The highly-anticipated Best Performances portfolio is an annual feature curated by W’s editor-at-large Lynn Hirschberg and highlights stars at the forefront of cinema, from industry legends and icons to those whose phenomenal talent is ushering in a new wave of stardom.
Paying tribute to the actors who left us in awe over the past year, this year’s Best Performance issue features Cate Blanchett, Gemma Chan, Jessica Chastain, Benedict Cumberbatch, Adam Driver, Lady Gaga, Jennifer Hudson, Kristen Stewart, Tilda Swinton and Honor Swinton Byrne, and Denzel Washington across ten unique covers photographed by Tim Walker and styled by W Magazine’s Editor-in-Chief, Sara Moonves.
This year’s films, many shot amid the pandemic, have a common theme celebrating family in all its forms – from the corrosive and complicated, ambitious and sexy, to joyous, close and rebellious – their performances were vibrant, captivating, mesmerizing, devastating, intimate, complex and so much more and we are beyond excited to share these gorgeous covers with you.
W Magazine’s first issue of 2022, Volume 1, Best Performances, hits stands February 8, 2022 and is online Tuesday, 1/11.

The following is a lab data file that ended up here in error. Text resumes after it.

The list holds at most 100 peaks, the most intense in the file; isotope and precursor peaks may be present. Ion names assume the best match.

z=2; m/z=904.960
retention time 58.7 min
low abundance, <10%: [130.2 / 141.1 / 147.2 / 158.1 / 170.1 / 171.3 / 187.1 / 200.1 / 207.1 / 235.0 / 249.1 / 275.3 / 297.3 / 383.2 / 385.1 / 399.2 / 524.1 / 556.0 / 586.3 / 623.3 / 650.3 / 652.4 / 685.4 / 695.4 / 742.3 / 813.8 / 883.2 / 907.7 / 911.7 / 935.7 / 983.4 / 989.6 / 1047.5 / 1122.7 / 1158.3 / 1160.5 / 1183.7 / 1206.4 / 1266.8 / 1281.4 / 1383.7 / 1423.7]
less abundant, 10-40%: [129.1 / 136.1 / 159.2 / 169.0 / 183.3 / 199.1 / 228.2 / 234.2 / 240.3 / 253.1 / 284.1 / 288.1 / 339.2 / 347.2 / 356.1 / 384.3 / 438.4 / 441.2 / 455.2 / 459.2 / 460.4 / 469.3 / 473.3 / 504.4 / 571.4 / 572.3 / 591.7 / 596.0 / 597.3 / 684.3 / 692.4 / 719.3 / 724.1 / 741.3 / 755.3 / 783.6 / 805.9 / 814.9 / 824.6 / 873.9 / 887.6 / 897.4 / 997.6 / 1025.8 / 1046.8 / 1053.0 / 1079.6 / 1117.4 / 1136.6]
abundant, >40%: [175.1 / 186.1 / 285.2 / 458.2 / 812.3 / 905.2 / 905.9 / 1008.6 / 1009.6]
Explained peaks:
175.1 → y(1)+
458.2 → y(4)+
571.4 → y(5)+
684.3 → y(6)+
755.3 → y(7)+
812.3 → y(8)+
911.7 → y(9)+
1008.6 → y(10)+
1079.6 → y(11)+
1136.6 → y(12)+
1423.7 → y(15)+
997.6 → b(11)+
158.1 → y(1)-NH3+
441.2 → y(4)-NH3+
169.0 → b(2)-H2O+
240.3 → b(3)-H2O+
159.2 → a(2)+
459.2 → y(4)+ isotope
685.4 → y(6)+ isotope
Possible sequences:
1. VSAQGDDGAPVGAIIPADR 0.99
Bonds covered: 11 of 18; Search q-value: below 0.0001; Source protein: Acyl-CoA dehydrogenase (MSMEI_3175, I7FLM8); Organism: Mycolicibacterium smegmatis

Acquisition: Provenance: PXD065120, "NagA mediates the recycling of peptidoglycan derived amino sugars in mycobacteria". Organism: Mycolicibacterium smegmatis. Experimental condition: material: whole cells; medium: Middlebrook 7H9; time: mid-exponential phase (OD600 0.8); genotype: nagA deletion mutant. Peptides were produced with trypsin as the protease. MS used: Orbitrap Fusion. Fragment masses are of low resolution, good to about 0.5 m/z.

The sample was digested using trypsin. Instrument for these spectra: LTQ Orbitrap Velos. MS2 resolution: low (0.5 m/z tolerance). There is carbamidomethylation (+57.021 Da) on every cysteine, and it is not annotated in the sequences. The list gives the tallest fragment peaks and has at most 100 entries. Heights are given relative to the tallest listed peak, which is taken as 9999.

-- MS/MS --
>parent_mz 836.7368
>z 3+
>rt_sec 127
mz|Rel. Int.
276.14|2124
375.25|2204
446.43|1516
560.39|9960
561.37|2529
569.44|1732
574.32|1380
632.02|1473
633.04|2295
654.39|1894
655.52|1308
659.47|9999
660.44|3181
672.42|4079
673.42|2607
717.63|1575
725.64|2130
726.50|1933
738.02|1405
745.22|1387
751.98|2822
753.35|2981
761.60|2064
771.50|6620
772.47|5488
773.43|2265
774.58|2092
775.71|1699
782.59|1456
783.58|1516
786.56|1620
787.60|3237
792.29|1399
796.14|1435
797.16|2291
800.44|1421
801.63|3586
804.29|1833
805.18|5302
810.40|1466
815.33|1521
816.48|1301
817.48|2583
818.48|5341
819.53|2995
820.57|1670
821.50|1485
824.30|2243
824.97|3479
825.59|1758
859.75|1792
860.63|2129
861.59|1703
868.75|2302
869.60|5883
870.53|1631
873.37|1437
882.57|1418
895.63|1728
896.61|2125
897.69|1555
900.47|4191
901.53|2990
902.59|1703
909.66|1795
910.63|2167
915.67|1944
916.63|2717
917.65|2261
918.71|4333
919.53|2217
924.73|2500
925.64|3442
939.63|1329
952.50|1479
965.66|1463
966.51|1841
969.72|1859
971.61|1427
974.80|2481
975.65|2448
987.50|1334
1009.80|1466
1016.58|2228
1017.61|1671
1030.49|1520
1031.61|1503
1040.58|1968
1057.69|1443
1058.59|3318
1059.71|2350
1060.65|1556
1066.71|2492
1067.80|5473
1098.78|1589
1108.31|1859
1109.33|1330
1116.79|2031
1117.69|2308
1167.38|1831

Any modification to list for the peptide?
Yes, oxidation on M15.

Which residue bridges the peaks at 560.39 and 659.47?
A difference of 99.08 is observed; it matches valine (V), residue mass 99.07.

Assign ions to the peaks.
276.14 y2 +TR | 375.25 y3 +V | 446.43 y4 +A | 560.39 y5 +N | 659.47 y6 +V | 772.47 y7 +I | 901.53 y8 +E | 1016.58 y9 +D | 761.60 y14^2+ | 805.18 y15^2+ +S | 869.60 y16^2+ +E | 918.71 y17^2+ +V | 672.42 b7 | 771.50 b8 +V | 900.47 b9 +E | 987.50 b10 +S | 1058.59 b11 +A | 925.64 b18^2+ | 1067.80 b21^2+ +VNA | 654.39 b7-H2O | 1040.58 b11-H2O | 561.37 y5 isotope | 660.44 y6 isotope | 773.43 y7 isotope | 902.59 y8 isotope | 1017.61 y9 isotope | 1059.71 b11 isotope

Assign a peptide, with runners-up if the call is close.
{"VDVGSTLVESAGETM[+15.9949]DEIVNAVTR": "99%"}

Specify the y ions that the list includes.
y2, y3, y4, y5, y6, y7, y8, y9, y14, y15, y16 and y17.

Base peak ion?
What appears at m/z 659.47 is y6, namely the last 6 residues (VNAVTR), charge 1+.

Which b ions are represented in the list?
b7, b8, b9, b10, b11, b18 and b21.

On the clear romantic chemistry between her character, Patrizia, and her soon-to-be husband, Maurizio Gucci when they meet at the disco: “Romantic scenes can’t just be two people who look good together—there has to be that nonverbal communication. Patrizia was a disco queen who so wanted to be a socialite. When she was just 12 years old, her mother showed her photos of eligible bachelors. I felt Patrizia would dance like she was underwater, like she was coming up for air. Everything about her had to do with striving. At the disco, she knew she was seen—and in a way, it was the last time she was free.
Explaining how she became her character: “…The most important element in becoming Patrizia was dyeing my own hair brown. I couldn’t be blonde with that Italian accent—I was still myself. It was also important to me that the film not be a red carpet. Fashion was a key part of Patrizia’s survival; she tried so hard, but she was never as shiny as the Guccis.”
On how she knew she was ready to let the character go following filming: “On the last day of filming, I was on the balcony of my apartment in Rome, and I was blasting Dean Martin singing ‘Mambo Italiano,’ and I had a cigarette hanging out of my mouth. I was Patrizia. But I knew I had to say goodbye to her: Large swarms of flies kept following me around, and I truly began to believe that she had sent them. I was ready to let her go.”
On how she knew at age 9 acting was what she wanted to do with her life: “When I made my first film, The Safety of Objects, I was like, This is it; this is the feeling. I’ve been chasing that ever since. It’s that sense of creating something together with others. It was exciting to see how many versions of myself I could find.”